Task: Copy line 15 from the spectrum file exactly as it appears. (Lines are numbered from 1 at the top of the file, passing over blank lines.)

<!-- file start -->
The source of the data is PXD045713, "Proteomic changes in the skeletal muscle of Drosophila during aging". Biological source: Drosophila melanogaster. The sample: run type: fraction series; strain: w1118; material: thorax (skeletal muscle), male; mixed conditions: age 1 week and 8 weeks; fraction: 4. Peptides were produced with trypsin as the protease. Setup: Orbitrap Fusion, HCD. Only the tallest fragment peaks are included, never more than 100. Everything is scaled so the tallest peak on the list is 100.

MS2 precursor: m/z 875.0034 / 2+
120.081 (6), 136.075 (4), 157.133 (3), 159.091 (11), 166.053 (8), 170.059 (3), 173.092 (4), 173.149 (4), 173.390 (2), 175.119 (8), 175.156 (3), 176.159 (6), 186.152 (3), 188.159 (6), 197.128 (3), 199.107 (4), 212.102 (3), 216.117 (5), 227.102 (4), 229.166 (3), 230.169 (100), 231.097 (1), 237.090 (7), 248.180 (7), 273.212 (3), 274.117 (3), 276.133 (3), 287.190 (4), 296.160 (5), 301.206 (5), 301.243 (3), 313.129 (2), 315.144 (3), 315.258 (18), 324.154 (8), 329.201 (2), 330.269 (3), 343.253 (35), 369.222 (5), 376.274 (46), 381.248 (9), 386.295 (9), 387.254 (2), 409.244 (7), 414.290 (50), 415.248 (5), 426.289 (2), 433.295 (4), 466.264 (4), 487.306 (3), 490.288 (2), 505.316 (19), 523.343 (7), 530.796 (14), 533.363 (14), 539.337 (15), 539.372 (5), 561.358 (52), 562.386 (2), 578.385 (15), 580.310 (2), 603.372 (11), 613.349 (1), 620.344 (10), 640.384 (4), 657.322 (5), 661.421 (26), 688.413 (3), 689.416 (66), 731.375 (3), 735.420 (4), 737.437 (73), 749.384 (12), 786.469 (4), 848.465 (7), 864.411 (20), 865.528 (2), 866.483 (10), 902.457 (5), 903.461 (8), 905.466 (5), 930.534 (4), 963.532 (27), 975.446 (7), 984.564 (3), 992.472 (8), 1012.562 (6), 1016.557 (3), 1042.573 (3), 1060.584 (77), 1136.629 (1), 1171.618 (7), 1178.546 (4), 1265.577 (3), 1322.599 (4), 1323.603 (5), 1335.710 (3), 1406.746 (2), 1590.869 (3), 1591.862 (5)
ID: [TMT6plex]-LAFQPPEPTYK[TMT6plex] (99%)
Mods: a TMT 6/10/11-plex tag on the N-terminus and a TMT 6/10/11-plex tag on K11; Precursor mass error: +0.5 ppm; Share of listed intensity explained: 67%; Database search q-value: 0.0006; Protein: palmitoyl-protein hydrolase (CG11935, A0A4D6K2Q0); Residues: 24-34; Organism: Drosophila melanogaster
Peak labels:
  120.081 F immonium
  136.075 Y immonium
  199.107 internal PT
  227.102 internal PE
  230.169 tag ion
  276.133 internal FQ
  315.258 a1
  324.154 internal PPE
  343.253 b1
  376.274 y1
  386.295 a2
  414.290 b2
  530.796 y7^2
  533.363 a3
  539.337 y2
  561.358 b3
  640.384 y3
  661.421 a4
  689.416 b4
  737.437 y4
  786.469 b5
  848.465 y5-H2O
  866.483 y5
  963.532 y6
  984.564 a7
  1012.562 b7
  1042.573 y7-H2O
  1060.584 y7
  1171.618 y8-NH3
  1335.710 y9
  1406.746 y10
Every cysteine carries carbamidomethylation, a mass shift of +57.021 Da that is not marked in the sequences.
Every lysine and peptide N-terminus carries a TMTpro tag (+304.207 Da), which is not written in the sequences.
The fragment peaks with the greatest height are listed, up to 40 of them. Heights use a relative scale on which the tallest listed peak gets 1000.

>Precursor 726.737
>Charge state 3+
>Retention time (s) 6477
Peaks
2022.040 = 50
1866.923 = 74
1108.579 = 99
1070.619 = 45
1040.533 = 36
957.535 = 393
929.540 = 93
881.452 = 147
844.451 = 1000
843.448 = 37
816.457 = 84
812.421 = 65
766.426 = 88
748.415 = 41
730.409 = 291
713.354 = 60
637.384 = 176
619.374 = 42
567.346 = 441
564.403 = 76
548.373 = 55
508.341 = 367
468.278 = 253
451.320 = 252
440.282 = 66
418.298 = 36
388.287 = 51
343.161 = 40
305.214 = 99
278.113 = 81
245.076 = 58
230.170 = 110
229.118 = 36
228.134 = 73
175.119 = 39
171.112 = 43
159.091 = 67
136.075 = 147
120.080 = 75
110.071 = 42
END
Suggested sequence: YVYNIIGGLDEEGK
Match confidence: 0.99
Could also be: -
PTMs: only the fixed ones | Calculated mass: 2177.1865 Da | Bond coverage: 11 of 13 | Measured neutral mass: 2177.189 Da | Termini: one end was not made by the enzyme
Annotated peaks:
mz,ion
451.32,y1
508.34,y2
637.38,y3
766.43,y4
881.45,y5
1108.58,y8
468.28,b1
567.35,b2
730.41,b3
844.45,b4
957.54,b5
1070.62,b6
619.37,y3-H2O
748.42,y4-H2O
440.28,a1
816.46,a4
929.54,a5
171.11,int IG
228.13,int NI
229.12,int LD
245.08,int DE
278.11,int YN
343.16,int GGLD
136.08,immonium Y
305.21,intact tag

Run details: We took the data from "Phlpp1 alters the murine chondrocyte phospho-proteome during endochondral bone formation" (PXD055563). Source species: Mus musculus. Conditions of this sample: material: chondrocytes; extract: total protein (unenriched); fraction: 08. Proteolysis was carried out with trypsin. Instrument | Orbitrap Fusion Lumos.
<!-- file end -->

  343.253 b1